The End of Pyth

At the close sits Pyth the Suggester, erect.

A seat on the bridge which

Begins at a fixed point

And ends at nowhere in particular.

By any other name he is La Petite Voix,

And hissing, whispered soft certainties

On the benefits of fruit to one who welcomed


It was on Pyth’s request that she begat Cain,

Who begat War,

Who begat Pain,

Who begat Fear and her brother Doubt,

Who together begat boredom,

Who begat the Pen,

The Violin, and the dying Left Hand,

Who begat Hope,

Who eventually was lost in a bed of flowers –

Snowdrops encircling a single white lily.

Pyth sat behind the judges,

Offering them hemlock to quell the

Outspoken mind.

He ripped the quill from the Bard’s decrepit claw,

And with the other hand , forced his famed face down into the

Two-tiered chocolate birthday cake.

The little red sweets, I’ve heard, were delectable.

Pyth the Defiler;

He loaded the bullet into Oswald’s gun.

He found the rocks for Mrs Woolf’s pockets.

He turned the dials on Sylvia’s furnace,

The eternal kiln for her Earthenware Head.

I pad silently towards the place where he sits,

Lily in hand.

My heart is hardened to this creature,

This Mercury who leads his quarry to death.

The lily drops over the rail,

Echo of a whisper.

Pyth turns; my eyes meet the space where his should be,

And I push,

He topples.

As the stool follows him over the edge

It becomes obvious to me:

Today I have killed nothing.

Published in the 2014 University of Reading Creative Arts Anthology – ‘Origami Warriors’


Pyth Makes a Joke

On the first day, God created light.

(And Pyth maintained the ancient night.)

On the second day He drew the Heavens.

(Pyth yawned.)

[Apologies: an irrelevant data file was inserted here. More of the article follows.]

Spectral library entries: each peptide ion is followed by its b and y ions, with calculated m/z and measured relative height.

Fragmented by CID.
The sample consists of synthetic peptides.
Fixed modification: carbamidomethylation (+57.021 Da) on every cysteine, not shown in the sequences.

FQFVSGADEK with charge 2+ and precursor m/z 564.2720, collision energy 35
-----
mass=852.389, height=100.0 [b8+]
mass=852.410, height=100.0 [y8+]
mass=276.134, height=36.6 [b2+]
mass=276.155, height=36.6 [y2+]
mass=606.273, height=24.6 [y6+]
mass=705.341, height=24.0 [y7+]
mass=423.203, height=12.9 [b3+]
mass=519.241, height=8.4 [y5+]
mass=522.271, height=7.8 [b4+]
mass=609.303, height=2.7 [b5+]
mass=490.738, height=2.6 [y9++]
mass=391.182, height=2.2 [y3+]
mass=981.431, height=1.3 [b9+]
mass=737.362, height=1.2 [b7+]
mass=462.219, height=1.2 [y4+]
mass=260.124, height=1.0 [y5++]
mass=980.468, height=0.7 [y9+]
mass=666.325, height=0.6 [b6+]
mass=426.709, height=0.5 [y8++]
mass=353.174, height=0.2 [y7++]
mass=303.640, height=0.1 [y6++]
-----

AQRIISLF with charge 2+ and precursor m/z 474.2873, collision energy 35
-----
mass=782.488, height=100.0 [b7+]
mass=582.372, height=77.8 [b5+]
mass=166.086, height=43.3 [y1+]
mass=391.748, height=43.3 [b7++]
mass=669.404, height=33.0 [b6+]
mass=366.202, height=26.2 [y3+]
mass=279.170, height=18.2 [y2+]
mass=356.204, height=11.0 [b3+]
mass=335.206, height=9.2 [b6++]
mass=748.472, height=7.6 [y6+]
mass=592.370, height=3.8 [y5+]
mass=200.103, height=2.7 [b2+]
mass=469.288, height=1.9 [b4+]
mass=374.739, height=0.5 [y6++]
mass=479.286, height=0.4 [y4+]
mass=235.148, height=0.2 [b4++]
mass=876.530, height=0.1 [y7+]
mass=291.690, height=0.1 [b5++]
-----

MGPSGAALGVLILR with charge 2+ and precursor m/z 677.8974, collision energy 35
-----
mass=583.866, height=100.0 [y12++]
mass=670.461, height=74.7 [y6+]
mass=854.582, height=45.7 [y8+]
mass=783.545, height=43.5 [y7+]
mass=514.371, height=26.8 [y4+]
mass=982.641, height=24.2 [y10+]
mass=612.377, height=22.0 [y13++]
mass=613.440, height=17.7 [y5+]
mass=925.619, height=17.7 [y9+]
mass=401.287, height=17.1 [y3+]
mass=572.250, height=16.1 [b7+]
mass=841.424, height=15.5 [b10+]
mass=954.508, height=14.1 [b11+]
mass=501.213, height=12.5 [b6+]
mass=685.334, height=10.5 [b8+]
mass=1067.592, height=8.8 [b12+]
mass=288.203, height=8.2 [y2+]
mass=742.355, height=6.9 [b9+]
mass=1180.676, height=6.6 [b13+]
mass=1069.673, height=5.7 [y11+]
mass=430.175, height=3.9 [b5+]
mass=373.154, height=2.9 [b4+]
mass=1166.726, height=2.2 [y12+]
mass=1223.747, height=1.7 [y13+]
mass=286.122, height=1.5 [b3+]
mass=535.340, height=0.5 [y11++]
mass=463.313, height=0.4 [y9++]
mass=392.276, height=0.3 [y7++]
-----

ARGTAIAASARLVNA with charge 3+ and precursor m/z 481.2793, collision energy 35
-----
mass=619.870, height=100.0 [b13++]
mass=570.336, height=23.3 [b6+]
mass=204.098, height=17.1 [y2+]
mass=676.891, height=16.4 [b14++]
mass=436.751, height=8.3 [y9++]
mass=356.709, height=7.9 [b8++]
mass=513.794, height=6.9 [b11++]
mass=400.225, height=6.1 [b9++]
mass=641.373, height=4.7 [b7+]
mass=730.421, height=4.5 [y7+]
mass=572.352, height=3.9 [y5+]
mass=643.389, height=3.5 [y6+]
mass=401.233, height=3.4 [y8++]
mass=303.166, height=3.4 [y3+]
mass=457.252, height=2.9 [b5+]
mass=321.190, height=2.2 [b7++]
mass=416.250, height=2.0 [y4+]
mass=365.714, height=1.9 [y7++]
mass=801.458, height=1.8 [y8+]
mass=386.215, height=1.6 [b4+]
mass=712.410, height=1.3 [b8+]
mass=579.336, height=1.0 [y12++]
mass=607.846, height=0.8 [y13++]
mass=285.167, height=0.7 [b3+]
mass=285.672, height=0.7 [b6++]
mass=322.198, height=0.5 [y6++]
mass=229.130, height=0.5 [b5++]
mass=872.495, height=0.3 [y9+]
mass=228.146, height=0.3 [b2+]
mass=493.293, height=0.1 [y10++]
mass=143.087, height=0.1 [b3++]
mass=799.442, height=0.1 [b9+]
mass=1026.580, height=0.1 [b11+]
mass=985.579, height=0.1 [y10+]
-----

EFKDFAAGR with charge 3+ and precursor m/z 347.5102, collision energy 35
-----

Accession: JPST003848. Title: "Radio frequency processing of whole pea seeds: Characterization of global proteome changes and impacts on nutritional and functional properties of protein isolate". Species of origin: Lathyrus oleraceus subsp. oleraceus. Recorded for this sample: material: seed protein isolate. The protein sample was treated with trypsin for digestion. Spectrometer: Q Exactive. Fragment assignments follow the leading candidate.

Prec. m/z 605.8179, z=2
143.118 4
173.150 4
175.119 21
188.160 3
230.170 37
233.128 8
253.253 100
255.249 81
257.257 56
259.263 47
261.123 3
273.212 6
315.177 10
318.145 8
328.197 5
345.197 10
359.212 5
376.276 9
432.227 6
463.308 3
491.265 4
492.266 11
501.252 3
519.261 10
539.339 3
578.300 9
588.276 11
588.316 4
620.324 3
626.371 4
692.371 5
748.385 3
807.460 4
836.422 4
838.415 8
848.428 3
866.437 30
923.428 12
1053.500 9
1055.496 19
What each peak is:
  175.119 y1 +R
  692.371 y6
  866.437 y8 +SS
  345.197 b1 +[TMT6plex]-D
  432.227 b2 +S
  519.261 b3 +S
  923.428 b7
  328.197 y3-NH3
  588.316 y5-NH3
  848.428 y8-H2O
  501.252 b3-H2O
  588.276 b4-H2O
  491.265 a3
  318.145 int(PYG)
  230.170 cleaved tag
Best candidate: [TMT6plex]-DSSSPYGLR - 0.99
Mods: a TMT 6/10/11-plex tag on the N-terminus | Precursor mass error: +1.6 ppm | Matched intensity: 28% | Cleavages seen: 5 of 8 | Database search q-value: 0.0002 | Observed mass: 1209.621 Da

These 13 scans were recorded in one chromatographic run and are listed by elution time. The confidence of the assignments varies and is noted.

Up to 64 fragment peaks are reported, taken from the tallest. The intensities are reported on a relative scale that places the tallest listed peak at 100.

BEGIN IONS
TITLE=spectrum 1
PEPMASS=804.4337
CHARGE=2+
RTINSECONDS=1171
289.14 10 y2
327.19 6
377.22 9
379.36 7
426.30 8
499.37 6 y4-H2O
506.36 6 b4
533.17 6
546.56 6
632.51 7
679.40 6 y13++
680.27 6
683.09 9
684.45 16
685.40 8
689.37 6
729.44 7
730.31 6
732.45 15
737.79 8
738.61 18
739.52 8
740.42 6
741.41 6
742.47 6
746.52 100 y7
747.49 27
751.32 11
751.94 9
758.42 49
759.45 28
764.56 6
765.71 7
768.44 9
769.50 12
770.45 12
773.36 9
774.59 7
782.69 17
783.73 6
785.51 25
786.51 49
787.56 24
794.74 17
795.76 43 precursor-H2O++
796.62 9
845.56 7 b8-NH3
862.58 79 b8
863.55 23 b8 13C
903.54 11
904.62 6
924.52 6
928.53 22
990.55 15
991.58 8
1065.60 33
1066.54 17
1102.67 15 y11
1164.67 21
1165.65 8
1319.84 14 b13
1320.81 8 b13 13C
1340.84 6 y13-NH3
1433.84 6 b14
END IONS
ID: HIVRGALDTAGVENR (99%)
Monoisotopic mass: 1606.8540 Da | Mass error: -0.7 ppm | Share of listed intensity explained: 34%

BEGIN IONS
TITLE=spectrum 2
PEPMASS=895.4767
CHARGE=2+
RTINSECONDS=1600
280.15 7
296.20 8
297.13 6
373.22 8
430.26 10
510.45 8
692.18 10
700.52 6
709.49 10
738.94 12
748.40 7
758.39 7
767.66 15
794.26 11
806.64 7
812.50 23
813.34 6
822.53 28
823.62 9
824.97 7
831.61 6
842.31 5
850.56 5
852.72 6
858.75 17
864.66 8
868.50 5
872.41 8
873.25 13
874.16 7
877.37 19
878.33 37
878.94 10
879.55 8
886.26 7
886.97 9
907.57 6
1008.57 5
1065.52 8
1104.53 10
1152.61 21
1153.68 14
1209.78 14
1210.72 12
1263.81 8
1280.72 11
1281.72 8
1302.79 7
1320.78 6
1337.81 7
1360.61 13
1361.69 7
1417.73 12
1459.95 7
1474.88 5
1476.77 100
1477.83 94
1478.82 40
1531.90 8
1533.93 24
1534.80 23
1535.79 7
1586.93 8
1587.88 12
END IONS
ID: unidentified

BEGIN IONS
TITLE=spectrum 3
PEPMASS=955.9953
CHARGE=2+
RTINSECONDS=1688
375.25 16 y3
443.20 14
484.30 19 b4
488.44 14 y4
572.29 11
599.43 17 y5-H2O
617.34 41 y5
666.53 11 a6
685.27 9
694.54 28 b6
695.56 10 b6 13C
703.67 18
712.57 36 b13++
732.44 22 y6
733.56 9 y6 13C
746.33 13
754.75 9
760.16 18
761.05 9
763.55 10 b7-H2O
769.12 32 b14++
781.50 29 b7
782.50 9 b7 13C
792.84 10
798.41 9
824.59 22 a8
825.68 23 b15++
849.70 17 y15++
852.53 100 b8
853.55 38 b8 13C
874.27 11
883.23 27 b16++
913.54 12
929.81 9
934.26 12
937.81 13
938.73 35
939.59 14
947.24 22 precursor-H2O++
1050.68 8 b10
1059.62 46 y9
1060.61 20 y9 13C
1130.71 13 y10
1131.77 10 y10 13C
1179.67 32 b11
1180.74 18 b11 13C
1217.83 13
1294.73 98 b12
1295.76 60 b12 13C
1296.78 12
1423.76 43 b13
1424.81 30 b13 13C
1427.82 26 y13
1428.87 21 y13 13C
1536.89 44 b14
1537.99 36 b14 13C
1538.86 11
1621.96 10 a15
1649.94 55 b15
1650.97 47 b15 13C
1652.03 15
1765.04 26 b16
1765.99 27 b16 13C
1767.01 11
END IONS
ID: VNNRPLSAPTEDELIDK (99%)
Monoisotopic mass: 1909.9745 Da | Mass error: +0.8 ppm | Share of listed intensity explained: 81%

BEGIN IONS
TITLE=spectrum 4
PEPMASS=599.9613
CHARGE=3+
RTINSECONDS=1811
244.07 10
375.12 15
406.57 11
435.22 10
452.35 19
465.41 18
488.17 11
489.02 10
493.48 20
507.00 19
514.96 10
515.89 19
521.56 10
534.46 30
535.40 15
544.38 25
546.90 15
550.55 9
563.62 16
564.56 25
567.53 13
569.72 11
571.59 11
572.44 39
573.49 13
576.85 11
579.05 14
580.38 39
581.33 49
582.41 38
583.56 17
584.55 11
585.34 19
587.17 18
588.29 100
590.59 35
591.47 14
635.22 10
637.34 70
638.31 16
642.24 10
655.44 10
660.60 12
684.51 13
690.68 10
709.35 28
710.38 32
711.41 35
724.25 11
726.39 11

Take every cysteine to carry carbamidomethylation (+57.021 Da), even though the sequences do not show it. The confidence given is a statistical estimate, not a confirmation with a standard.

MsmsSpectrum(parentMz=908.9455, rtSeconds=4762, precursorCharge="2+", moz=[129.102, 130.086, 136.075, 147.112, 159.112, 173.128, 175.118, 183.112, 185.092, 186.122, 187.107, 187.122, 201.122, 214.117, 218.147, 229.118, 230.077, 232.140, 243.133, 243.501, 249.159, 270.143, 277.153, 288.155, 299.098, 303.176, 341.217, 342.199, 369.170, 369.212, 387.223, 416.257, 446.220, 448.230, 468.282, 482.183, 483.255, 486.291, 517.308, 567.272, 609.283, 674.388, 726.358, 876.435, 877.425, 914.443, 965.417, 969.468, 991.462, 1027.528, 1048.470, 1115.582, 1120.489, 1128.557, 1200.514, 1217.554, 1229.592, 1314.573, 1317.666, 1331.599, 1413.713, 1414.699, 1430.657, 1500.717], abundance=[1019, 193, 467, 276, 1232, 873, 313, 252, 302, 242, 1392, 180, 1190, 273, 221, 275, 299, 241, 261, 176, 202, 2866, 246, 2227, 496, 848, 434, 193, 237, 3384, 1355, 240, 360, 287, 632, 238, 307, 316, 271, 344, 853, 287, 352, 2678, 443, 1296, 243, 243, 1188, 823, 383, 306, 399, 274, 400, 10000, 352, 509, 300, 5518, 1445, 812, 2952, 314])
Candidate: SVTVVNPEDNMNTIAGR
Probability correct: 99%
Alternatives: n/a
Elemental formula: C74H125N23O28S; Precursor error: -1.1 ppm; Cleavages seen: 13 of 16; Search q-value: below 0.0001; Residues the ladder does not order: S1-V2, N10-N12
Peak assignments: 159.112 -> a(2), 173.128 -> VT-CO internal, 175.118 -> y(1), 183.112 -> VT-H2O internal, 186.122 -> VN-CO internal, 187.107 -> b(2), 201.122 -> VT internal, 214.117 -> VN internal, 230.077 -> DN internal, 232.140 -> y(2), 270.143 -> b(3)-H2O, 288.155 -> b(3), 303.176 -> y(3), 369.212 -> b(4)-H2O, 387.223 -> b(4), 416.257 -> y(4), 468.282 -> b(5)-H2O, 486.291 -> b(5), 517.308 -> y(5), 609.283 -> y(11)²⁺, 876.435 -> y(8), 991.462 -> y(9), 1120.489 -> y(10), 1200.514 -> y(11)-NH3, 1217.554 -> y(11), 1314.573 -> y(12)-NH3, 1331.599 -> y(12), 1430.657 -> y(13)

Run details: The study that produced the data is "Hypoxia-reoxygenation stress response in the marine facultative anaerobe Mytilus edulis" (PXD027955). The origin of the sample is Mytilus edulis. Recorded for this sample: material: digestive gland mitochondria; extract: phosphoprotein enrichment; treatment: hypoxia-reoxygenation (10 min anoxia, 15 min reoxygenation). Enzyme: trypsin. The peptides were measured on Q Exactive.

Day three, He parted land from sea, and planted shrub, and planted tree.

(And Pyth exclaimed, ‘What use to me is planting shrub and planting tree?

Whilst lounging on the beach.)

The fourth, God gave to Helios his chariot.

(And Pyth made eyes at his firm, golden buttocks.)

Day five, the fish in the sea, the birds in the air.

(But the Sun did not rise, Pyth was plaiting his hair.)

On the sixth day, beasts which walked on land,

Some with four legs, some with two.

(Pyth gave to man an extra leg –

A driving force with which to screw.)

The final day of the busiest week,

The culmination of His labour:

God to His chair, about to faint,

He asked from Pyth another favour,

‘See that what I’ve made is good,

‘Make David king and Jesus saviour.’

(Pyth watched the Father drift and doze,

Ant thought that what He’d made was bad,

But worry not, deceitful Pyth,

There’s fun and mischief to be had.)

Published in the 2014 University of Reading Creative Arts Anthology – ‘Origami Warriors’


Religious Capital

Pyth understood the irony of calling Him father,

Then designating Him genderless.

And slowly but surely

Pyth chipped away at the second tower of God’s capital until

He became him.